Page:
16 Ways to Overeat

Get to know your eating style, so you can swap out bad habits for good.

Posted May 21, 2016

Source: S.McQuillan

Lots of people overeat but one person’s overeating style can be very different from the next person’s and might have different causes. It’s important to take a look at your own individual eating style when you are trying to get to or maintain a healthier weight. Once you identify your overeating style or styles, you can start changing the specific food habits that interfere with your ability to have a healthy relationship with food. The 16 eating styles that can get in your way include:

  • Emotional eating. Emotional eating has little or nothing to do with real hunger; you are eating in response to your emotions, or how you feel in the moment. You may eat because you are bored, lonely, sad, happy, angry or afraid of something.
  • Frequently eating on the run. When you grab food on the go, you’re probably not paying attention to how much you are eating. It’s very easy to forget about food you eat on the run, and that can lead to overeating.
  • Random eating. If you have a choice, sitting down to a regularly scheduled meal or snack is physically and psychologically healthier for you than grabbing food whenever and whenever it is available.
  • Eating foods that are high in calories or fat. If you grew up eating high-calorie or high-fat foods, you may still be practicing old eating habits that are no longer considered healthful.
  • Eating a lot of junk food. If you routinely eat pastries or doughnuts for breakfast, fast food or a plate full of processed foods for lunch and dinner, and chips or more pastries for snacks, you may have a junk food habit that needs attention.
  • Overeating at every meal. Some people simply have no idea how much to eat or what a normal portion size of food looks like.
  • Eating quickly. the fast you eat, the more you’ll eat before your body senses that you are full and your brain starts sending signals that it’s time to stop eating.
  • Snacking constantly. This is less of a problem if you snack on healthy foods like fresh fruits and vegetables, but if you snack on junk food throughout the day, you’re filling up on foods that contribute plenty of calories but few essential nutrients and very little fiber.
  • Mindless eating. If you’re not paying attention, you may be completely unaware of the eating behavior that’s affecting your weight and your health. When you don’t think about what or how much you eat, you can mindlessly shovel food into your mouth all day and never realize that you are overeating.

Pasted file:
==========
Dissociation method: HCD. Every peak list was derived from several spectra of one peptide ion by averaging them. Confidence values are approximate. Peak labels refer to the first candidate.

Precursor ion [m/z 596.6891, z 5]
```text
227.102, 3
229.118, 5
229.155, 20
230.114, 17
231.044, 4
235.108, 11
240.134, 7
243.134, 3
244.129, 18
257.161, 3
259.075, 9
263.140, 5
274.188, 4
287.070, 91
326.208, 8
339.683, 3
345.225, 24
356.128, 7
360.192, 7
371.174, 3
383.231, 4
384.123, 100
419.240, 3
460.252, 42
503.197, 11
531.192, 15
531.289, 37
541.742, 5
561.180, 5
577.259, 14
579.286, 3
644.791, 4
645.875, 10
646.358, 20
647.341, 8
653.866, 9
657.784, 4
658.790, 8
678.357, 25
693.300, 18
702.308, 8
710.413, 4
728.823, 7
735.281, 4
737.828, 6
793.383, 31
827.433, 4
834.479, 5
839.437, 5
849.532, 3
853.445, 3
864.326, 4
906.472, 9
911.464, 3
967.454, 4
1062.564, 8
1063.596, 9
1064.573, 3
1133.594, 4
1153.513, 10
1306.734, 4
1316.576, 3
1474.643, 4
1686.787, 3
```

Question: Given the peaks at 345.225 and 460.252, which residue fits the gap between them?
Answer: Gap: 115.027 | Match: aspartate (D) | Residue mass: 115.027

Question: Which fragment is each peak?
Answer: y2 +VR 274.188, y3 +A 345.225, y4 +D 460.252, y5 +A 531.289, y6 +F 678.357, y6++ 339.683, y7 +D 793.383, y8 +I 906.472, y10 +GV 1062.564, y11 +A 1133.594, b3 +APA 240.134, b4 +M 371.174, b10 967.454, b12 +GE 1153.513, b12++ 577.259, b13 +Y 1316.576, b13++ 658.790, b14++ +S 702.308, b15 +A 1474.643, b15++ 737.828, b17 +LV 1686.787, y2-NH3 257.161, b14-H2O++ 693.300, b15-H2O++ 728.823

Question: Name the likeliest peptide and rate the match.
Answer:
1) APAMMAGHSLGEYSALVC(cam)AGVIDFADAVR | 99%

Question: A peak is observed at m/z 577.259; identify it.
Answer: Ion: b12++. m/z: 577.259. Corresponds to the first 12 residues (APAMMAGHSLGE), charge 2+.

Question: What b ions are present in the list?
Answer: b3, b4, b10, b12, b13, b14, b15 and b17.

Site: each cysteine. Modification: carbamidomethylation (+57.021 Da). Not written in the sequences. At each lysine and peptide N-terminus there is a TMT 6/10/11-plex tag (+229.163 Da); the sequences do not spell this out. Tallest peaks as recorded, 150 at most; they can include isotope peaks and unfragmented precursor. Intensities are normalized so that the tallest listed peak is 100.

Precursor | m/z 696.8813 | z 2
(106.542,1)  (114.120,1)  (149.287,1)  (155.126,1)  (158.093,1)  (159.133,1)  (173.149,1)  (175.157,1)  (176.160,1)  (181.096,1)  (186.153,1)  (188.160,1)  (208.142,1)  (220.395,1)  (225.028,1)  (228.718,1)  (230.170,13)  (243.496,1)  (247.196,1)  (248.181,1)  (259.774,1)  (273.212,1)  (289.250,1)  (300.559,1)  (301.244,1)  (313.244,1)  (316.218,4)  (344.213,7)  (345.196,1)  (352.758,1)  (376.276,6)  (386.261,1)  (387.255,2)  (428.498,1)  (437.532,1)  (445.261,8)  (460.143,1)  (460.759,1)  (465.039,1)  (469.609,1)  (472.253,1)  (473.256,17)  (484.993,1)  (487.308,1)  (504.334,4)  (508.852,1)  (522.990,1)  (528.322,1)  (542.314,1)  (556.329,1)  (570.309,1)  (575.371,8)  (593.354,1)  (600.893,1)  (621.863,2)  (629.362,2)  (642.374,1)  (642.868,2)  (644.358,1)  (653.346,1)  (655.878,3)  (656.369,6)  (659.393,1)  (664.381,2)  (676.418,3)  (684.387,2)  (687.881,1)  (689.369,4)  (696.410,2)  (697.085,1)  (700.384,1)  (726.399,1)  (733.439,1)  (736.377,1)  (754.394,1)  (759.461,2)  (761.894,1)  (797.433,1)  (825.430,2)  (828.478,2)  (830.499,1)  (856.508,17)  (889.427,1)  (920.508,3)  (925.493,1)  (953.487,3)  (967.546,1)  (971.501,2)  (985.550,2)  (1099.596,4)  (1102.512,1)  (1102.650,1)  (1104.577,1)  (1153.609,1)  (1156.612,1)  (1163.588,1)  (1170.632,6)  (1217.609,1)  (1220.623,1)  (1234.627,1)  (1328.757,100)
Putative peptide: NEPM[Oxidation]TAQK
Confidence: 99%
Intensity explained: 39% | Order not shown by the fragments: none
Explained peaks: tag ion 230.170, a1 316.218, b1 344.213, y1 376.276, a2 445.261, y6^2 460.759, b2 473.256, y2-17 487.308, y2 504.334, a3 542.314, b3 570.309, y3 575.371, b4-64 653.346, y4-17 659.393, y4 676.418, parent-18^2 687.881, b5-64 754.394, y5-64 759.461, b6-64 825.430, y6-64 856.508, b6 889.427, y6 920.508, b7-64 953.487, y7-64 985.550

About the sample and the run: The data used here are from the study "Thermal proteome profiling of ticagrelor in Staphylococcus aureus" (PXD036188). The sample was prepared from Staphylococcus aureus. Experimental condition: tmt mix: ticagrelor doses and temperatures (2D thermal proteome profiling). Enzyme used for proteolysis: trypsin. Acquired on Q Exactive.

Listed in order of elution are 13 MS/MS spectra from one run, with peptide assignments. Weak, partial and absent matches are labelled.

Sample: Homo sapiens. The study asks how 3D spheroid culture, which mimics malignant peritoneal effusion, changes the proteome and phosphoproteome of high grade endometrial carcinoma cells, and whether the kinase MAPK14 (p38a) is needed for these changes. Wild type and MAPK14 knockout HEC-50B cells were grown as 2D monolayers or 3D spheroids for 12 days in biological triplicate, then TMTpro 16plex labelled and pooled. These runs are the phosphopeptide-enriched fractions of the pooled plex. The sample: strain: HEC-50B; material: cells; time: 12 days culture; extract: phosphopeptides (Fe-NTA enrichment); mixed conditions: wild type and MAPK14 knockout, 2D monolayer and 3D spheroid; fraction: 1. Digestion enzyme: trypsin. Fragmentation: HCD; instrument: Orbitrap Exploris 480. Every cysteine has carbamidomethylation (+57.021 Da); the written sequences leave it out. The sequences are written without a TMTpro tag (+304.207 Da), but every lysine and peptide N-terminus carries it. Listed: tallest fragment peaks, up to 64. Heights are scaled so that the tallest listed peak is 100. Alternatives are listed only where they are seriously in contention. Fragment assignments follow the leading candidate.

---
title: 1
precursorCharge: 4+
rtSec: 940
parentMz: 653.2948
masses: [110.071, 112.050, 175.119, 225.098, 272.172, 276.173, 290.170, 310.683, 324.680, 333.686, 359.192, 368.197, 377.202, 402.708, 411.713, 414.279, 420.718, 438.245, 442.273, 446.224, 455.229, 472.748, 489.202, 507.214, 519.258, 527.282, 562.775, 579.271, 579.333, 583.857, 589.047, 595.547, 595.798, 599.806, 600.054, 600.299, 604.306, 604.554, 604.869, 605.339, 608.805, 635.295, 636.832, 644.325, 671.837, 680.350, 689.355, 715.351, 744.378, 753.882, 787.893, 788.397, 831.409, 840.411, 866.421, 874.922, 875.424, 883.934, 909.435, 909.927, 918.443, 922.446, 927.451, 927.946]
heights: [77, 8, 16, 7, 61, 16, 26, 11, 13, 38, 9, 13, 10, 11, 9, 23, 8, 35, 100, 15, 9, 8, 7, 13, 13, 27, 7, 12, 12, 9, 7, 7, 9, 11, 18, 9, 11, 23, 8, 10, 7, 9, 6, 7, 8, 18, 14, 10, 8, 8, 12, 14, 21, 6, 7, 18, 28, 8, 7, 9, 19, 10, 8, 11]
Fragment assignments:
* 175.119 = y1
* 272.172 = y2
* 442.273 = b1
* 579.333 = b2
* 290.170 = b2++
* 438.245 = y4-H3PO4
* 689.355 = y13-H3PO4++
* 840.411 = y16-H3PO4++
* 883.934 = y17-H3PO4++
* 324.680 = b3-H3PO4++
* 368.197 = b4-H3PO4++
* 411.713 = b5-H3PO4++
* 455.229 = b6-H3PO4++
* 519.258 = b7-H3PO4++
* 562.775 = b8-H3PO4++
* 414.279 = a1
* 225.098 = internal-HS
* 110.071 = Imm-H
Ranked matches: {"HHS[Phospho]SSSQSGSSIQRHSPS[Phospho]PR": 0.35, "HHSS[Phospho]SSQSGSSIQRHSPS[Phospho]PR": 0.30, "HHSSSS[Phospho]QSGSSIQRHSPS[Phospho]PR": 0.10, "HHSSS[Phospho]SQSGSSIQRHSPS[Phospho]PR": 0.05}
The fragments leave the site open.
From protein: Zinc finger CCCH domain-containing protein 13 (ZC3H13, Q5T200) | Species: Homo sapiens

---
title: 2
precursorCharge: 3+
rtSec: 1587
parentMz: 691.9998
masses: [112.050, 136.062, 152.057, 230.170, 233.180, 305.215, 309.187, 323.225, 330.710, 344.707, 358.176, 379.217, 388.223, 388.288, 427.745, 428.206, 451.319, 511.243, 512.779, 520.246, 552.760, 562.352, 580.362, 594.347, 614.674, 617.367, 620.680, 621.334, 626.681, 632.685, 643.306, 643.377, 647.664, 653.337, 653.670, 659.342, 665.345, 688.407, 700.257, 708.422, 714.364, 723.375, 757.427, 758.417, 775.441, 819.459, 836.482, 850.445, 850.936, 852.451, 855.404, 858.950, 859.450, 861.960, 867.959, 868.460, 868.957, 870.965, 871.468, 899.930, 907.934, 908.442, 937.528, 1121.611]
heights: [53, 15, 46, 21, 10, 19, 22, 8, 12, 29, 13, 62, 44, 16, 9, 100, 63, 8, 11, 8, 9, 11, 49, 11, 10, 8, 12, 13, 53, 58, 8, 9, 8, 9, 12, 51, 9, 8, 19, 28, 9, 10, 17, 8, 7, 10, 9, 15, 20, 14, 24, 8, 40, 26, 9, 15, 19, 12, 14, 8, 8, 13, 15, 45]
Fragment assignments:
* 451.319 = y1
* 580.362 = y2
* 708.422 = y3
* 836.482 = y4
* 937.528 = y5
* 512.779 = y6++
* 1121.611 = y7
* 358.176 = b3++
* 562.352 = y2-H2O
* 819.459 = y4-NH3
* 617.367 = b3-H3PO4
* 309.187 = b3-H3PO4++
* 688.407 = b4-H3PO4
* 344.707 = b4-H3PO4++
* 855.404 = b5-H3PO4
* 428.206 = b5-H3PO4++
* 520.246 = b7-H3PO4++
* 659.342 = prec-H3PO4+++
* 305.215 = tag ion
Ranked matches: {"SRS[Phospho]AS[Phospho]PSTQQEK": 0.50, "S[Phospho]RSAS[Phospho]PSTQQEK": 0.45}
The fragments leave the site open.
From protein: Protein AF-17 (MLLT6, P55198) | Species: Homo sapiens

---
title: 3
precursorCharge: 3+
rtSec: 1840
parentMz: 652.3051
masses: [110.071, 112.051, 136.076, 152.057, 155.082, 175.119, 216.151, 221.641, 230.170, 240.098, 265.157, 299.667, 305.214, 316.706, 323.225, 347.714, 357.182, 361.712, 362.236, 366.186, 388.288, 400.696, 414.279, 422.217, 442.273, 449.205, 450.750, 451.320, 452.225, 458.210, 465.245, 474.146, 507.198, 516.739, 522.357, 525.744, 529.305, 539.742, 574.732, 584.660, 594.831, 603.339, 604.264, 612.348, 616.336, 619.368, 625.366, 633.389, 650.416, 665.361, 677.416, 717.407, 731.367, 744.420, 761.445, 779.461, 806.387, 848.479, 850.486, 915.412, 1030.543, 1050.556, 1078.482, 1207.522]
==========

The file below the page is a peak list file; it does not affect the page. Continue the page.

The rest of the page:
• Eating too many or too few foods from a particular food group. A diet that emphasizes or eliminates an entire food group may lack nutritional balance.
  • Weekend overeating. You’re likely to blow the benefits of “being good” all week, if you routinely eat and drink to excess on weekends.
  • Eating in front of the TV or computer. It’s never a good idea to participate in any other activity during a meal or snack, unless it’s a good conversation. It too easily turns into mindless overeating because you’re not paying attention to your food.
  • Chronic dieting to lose weight. Deprivation and semi-starvation are never conducive to developing a healthy relationship with food and very often cause even more weight gain in the long run.
  • Frequently eating out. There's nothing inherently wrong with eating at restaurants, but since you have little control over the ingredients in your food, it is important to exercise control over how much you eat. 
  • Skipping meals. If you don’t eat every 3 to 5 hours, you are likely to get too hungry and overeat at your next meal or grab the first available food you see, whether or not it is good for you.
  • Eating all the time. Some people “graze” or eating small amounts often throughout the day. If you’re struggling to get to or stay at a healthy weight, this only works if you keep track of everything you eat and how much of it you eat. Generally, people who are trying to lose or maintain weight are better off sticking to the structure of three scheduled meals and a snack or two eaten around the same time each day.

Adapted from Breaking the Bonds of Food Addiction (Alpha) by Susan McQuillan.